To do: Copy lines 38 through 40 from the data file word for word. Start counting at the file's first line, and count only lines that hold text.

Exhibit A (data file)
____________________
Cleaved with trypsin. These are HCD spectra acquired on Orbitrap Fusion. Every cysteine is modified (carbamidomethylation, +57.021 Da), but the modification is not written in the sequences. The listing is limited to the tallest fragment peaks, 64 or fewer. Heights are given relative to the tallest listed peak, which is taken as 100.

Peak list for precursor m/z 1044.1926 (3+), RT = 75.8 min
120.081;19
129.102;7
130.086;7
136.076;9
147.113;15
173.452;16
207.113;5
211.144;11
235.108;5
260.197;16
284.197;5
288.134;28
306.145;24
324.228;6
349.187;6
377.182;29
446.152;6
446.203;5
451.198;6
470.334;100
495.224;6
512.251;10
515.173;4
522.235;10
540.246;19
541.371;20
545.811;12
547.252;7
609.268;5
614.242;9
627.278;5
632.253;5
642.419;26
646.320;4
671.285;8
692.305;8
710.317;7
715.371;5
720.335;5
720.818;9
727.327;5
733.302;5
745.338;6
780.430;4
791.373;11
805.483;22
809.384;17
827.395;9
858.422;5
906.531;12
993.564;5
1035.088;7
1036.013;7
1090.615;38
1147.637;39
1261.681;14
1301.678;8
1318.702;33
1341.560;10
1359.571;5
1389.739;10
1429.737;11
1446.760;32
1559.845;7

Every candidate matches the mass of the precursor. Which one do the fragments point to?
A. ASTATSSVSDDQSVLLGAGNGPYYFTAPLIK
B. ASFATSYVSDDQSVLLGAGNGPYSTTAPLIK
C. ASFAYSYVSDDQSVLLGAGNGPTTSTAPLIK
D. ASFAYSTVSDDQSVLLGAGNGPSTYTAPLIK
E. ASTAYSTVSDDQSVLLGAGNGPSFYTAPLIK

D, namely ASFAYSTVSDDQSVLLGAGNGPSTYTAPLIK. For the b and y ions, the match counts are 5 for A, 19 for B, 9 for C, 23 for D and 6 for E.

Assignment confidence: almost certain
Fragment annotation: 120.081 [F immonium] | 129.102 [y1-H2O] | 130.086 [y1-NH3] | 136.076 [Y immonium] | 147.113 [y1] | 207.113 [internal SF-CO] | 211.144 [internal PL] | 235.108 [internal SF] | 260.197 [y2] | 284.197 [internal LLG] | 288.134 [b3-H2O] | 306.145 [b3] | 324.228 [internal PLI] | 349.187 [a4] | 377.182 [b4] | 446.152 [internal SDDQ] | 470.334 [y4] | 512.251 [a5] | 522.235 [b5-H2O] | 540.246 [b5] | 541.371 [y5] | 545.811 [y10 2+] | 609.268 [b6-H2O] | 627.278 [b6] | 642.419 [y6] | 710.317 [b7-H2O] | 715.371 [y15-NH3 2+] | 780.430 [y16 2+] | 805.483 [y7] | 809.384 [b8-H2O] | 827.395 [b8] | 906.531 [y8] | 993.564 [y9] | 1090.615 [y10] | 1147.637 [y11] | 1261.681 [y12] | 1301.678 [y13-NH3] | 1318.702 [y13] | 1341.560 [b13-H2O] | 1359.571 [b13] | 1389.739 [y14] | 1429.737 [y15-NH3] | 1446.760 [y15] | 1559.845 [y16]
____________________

692.305;8
710.317;7
715.371;5